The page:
This Article deals with professional confidentiality only in the sense of civil law and not in the context of either criminal law or criminal law.
Since the confidentiality of lawyer-client correspondence is a constitutionally protected right at both the federal and provincial levels in Canada, the courts will ensure that this fundamental right is protected by appointing an independent attorney.
Duty of confidentiality arising directly from the relationship between the lawyer and the client, and the protection from disclosure which protects the client from unauthorized disclosure to third parties of information given in confidence to counsel. It should be noted, however, that the right belongs to the client, and only the client can waive the right5
Given the value of this substantive constitutional right, not everything conveyed to counsel by a client is inherently shielded by the protection of professional confidentiality. It is not the fact that something is transmitted to a lawyer that makes it privileged, but rather the substance, nature and intent of the communication and the context in which it is made.
There are three requirements for deciding whether a contact is privileged:
The contact shall be a legitimate communication between the client and the lawyer of the client, who shall work in his or her professional capacity;
The parties must be considered confidential in nature.
Consequently, all information which a person is asked to provide for the purpose of obtaining a legal opinion and which is shared in confidentiality for that purpose is confidential7.
Generally speaking, the following forms of knowledge are entitled to the protection of professional secrecy:
Details relating to the essence of the mandate of the lawyer and to a secure confidential relationship;
Instructions or mandates issued to the lawyer;
Things given to the lawyer by the client;
All communications between the lawyer and the client with respect to the advice sought;
Any legal opinions;
Any claims made by a witness or an expert;
Notes and opinions on the lawyer’s interview;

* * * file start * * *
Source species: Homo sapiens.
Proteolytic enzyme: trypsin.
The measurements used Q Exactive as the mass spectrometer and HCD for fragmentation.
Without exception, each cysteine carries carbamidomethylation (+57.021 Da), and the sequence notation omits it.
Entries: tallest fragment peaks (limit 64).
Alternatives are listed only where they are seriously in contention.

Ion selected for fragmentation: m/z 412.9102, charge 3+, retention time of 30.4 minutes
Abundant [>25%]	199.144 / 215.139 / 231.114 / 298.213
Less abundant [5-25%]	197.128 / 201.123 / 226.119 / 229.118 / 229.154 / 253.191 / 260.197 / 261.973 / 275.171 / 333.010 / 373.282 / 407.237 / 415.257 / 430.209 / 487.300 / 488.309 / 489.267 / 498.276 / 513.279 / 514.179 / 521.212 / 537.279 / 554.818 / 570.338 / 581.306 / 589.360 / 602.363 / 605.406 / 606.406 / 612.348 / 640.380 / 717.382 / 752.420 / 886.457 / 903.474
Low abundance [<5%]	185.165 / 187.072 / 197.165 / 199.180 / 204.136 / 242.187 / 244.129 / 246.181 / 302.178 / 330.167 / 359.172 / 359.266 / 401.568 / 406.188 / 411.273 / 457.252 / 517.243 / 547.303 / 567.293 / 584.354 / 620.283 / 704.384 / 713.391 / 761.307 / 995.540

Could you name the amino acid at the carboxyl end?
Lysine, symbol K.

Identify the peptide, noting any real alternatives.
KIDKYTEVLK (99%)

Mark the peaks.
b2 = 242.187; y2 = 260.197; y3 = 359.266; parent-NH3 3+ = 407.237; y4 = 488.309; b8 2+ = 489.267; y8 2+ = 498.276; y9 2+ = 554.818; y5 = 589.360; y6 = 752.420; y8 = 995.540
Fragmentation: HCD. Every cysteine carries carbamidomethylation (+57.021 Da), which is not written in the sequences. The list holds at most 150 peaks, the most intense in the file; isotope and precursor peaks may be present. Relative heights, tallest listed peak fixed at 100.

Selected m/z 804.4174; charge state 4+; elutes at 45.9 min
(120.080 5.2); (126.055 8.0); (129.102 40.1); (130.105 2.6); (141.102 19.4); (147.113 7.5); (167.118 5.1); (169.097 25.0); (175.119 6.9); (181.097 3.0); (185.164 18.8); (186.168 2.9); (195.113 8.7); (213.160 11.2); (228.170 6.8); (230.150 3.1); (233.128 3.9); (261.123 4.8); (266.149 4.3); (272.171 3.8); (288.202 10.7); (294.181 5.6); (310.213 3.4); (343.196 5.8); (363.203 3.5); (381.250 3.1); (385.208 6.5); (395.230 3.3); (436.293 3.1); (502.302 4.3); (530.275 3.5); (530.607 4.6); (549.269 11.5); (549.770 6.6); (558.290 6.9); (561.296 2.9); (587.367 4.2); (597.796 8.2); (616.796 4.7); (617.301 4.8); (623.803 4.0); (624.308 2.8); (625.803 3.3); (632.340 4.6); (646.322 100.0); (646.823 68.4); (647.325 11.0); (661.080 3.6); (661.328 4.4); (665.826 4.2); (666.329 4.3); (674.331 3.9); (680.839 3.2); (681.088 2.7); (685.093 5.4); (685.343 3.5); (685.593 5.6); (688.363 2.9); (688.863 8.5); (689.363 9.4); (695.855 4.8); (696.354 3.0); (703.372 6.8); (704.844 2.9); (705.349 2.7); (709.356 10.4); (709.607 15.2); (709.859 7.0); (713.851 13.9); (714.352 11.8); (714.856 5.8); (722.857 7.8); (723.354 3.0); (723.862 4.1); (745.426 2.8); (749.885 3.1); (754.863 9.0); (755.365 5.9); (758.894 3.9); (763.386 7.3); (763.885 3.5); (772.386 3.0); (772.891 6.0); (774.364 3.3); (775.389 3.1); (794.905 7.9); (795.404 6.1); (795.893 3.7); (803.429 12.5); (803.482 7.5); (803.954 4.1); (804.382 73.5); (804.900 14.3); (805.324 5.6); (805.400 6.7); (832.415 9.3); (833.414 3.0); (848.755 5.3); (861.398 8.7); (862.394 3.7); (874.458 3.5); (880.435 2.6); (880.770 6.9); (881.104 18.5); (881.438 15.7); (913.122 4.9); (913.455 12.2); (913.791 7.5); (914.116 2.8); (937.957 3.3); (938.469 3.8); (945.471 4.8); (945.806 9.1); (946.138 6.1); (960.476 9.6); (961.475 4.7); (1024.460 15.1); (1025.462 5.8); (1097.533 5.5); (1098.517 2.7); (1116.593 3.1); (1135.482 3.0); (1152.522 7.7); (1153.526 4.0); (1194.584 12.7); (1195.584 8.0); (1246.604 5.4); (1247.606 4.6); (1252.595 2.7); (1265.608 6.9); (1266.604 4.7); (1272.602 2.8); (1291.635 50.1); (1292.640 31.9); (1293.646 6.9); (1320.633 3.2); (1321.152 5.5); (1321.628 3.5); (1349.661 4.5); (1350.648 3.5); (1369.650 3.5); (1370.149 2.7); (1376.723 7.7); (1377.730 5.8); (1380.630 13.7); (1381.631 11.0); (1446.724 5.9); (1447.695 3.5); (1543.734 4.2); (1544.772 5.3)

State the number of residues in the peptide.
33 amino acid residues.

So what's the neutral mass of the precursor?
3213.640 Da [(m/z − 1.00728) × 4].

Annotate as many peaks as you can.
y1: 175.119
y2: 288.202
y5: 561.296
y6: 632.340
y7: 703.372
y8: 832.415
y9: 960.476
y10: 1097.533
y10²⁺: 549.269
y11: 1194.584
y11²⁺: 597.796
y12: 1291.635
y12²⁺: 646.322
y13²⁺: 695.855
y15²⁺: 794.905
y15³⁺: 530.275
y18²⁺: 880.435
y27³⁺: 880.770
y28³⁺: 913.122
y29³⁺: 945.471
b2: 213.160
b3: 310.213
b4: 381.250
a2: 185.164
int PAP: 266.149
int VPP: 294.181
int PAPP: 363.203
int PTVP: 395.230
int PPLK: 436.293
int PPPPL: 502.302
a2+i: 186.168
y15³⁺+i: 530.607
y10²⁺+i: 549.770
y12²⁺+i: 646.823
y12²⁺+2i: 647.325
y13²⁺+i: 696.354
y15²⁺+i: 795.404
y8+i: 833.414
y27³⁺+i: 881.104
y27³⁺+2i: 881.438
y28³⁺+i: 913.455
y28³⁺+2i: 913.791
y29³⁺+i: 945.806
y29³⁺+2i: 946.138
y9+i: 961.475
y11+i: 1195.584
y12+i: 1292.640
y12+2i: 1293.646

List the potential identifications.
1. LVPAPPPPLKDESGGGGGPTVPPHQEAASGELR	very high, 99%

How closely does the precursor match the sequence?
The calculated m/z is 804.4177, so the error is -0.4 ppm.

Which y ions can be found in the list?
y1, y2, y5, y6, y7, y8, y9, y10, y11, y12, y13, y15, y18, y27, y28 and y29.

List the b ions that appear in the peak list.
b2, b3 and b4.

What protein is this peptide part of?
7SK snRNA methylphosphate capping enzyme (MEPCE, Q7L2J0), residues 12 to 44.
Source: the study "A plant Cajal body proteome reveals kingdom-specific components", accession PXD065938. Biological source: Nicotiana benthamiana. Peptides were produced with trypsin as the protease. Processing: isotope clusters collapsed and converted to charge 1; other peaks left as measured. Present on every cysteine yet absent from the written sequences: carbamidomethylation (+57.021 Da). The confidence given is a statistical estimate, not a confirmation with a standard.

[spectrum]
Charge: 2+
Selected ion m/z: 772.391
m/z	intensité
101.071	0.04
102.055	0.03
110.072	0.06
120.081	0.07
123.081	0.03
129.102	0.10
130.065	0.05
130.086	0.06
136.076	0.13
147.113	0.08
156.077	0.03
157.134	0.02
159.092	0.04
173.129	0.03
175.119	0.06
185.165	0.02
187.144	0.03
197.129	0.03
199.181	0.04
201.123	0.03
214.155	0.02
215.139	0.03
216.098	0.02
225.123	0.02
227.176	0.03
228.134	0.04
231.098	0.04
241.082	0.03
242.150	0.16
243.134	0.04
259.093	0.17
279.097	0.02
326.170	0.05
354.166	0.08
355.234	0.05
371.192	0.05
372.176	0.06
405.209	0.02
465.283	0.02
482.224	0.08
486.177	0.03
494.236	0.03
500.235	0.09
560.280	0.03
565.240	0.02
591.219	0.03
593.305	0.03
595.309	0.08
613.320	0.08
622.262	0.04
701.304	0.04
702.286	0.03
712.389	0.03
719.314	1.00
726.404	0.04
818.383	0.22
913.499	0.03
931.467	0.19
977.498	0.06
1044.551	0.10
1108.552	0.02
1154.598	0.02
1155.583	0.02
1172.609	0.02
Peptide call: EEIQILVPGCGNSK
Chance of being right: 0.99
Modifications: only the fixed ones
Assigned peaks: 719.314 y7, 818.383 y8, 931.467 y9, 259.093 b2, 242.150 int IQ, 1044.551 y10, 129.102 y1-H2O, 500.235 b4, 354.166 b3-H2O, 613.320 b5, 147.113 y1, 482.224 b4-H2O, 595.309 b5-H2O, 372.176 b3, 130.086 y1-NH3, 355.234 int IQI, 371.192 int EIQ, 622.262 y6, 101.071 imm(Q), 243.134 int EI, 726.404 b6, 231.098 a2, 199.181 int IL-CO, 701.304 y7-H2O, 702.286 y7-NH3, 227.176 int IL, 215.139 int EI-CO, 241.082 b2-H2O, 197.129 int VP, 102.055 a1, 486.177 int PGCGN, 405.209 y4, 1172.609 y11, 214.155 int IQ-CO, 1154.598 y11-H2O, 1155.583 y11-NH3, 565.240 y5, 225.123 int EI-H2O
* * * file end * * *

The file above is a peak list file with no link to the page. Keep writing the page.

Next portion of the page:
Judicial notes for research;
Communication with an expert;
Notes and any reports prepared for the client on the basis of correspondence with the expert;
Drafts of a document that has since become public, as well as negotiations and every other aspect involved in the drafting of the document.
Statements of fees and dates
The amount of fees paid by the lawyer is, prima facie, assumed to be protected by the right of professional confidentiality, although this presumption is rebuttable.
The presumption was quite qualified by case law in Canada, in particular with respect to the payment or non-payment of fees. If the charge statement does not include specifics of the essence of the services provided, the sum of the payments shall not be subject to professional confidentiality. However, whether payment or non-payment is applicable to the merits or whether the consumer may be adversely impacted by such disclosure, the allegation would usually be protected. Having said that, any information on the declaration which is entitled to the protection of professional confidentiality may be collected in order to protect the interests of the client.
Bearing in mind the value of this fundamental right in our legal system, vigilance is justified in such a way that, in cases of doubt, it is better to try and protect the details.
Thus, in the case of any uncertainty or where the nature of the file requires it, it may be prudent to retain independent counsel to review the records whose disclosure is sought and to serve as an amicus curiae to the Court in that regard. A procedure can then be sanctioned by the Court and the parties to ensure that the right to professional privacy is adequately secured.